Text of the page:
If you want to experience a film that feels a little more authentic, you really need to start exploring our “foreign” films. Yes, we may be subjected to having to read the subtitles but there certainly is something more enticing when it comes to our European filmmaker’s creativity.

Cub follows the story of 12-year-old Sam (Maurice Luijten), a vulnerable boy who has had a volatile background. Sam heads off to camp with the rest of his scout troupe, but with only one friend in camp and extremely despised by pack leader Peter (Stef Aerts), Sam feels like an outcast. After discovering a strange secret lair he becomes convinced a horrible fate lies in store but when he tries to warn the others no one takes him seriously, which, of course, adds to the atmospheric feel of the film.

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What we see next is a feeding frenzy of terror amongst the camp as the camp leaders stories become a reality and their darkest fears see’s them in a fight for a survival for life. The story may seem familiar; it feels like it has taken its inspiration from those 80’s family adventure films, Stand by me instantly jumped into my head.  However with the aid of lighting effects and the location setting Cub has that very much needed eerie feeling which so many horrors’ lacks at the moment. In fact, Cub is supposed to be a horror, but I’m re-classifying this film as a thriller.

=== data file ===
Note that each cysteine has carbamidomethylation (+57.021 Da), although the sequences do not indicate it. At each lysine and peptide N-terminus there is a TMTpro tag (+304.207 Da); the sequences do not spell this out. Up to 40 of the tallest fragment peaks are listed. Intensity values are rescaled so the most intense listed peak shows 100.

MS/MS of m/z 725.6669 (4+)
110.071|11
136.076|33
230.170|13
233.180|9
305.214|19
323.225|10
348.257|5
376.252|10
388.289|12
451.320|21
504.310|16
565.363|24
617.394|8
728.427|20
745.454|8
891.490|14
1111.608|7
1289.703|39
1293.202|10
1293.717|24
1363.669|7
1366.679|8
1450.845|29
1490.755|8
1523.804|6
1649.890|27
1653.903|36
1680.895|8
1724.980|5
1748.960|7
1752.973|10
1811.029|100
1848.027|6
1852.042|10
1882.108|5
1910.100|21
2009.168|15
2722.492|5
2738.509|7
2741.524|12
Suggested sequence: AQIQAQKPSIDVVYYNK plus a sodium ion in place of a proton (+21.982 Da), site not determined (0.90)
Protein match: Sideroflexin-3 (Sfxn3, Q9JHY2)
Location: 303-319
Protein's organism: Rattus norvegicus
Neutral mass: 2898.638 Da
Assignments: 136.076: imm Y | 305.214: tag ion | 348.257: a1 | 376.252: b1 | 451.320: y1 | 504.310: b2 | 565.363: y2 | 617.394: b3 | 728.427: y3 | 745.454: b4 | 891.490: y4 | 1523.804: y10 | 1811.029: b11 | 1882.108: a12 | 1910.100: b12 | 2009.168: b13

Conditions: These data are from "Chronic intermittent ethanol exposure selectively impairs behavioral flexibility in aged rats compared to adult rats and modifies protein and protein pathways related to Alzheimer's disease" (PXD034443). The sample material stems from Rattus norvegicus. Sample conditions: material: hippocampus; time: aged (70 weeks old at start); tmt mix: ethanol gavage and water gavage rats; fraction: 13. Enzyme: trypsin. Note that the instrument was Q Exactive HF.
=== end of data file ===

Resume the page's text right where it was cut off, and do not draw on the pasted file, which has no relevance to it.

It has an extremely slow build, with a hint of the upcoming terror that may be waiting, but it’s that slow it leaves you wondering if anything is actually going to happen. When it finally does jump into life it’s not as graphic as you would have thought it would be. Yes, we see one of the scout troupes leaders see a knife plunged into his eye but from the opposite of his face so it’s not totally in your face gore. We see no ripping of skin open and guts spilling out, but we know the gruesome is really happening.

Director, Jonas Govaerts has many awards under his belt for his short films and Cub is his first full feature, he certainly has delivered an engaging film, it’s certainly not your typical horror slasher and we can tell he prefers a bit more a psychological depth to his films when he delivers an unexpected twist at the end.

With an extremely convincing performance from the cast, Cub delivers a horror/thriller which for once ventures out of its box and takes a deeper plunge into the psyche of a troubled child. Engaging and entertaining I’m giving this horror a major thumbs up.

CUB is out in selected UK cinemas and on Demand 31st of July and DVD on the 3rd of August.